mainstream lab research, say promising applications for derivatives 
include immune disorders, inflammation and psychotic mental illnesses.

But researchers warn that without loosened federal restrictions and 
then years of sanctioned clinical trials, there are few ways to prove 
those claims. Studies also need to isolate which of many compounds 
produced by marijuana plants are the key ingredients to medical treatment.

In the scientific and medical worlds, a parent and a doctor claiming 
to observe success is vastly different from the high standards of a 
clinical trial. In such stringent, FDA-controlled tests, neither the 
patients nor their treating doctors know who is given CBD, for 
example, and who is given a placebo.

"Observational data is regarded as fairly low quality in the 
hierarchy of things," said Dr. J. Michael Bostwick, a Mayo Clinic 
psychiatrist who has written a survey of research into medical 
marijuana claims titled "Blurred Boundaries."

Major placebo effect

Clinical researchers are wary of the heightened placebo effect in 
treatments involving children, when reports of progress depend on the 
view of parents - and even their family physicians - desperate for hope.

Justin and Annie Koozer uprooted their family from Tennessee to 
pursue cannabidiol in Colorado for their 2-year-old daughter, Piper. 
Yet Justin Koozer, too, worries about trying to see too much progress 
in Piper's intense seizures since she started taking the oil in late October.

Piper suffers from Aicardi syndrome, missing a crucial bundle of 
fibers attaching the brain hemispheres. After trying every other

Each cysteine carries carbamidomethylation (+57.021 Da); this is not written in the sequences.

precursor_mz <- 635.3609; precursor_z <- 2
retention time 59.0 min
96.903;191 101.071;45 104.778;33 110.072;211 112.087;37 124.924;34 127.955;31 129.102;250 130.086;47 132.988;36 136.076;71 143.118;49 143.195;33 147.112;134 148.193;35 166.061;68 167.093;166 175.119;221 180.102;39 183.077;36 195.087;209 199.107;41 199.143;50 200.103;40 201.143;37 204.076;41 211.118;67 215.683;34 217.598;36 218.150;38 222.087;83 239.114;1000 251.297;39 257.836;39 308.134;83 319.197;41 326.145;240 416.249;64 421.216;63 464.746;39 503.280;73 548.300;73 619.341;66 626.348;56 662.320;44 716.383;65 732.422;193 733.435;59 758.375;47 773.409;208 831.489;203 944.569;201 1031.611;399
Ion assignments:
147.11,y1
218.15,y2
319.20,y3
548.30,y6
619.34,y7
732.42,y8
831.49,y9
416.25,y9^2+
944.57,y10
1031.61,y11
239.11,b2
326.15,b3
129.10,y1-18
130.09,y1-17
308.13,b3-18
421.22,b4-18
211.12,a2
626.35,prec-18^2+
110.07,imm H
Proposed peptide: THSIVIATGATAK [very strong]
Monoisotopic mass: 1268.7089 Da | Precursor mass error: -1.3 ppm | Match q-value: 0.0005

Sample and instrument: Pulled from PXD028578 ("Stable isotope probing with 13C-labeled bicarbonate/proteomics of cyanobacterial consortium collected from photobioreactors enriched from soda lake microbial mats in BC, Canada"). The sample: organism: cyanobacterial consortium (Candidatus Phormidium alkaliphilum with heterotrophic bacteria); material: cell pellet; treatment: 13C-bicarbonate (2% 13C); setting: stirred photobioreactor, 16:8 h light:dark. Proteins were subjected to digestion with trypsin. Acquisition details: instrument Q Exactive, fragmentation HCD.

recommended drug with little impact, the most Koozer will say about 
CBD is that Piper has improvements that are "unquantifiable." She's 
having seizures, but fewer of them; she sleeps through many nights, a 
huge change.

"She can tolerate exercising and playing with toys much longer," Koozer said.

Still, he knows the risk of the placebo effect in experimental treatments.

"You've pulled up stakes and moved out here, and people around you 
are saying it's working, and you want to be part of that," he said. 
"We have to be careful of that."

Those urging caution on cannabidiol note the evocative reputations of 
past frenzy-driven treatments such as "laetrile" and "Lorenzo's oil." 
Both allegedly miraculous treatments caught the American fancy, in 
part from their "natural" components, only to have their 
effectiveness and safety dismantled by clinical research.

Gedde said she comes from a pharmacological research background 
herself and is committed to pushing derivatives toward clinical trials.

The FDA, she said, has approved many medications that proved safe and 
effective, before scientists knew exactly what mechanism made them effective.

"People like to believe we know everything about approved drugs, but 
that's just not the case," she said.

Licensing special strain

Gedde, Maa and other doctors worry that dispensaries less careful 
than the Stanley brothers' Indispensary and Realm of Caring are 
promoting marijuana products with widely varied dosages of CBD. The 
Stanleys have theirs tested to calibrated milligrams in labs, Maa said.

Joel Stanley said publicity over Charlotte's Web adds to their 
waitinglists for the oil every day. They get requests from marijuana 
adventurers who want to try the oil for nonmedical reasons, Stanley 
said, but they restrict their limited supply to seizure patients.

The next step is licensing their special strain of high-CBD marijuana 
varieties to responsible growers in other states and countries, he said.

The Stanleys say they produce the oil at a loss, which they are 
willing to absorb. Joel Stanley sounds more exhausted by keeping up 
with production than worries over hyped medical claims.

"We're very objective. We're not a bunch of potheads. We're not 
making claims," he said. "We're simply sharing what we're seeing."


What's approved

Marijuana derivatives approved by the Food and Drug Administration 
for prescription drug use, including tablets for treating nausea and 
lack of appetite in cancer patients and other wasting diseases.

What may show promise

Proponents of marijuana medications, citing some mainstream lab 
research, say there are applications for derivatives with immune 
disorders, inflammation and psychotic mental illnesses.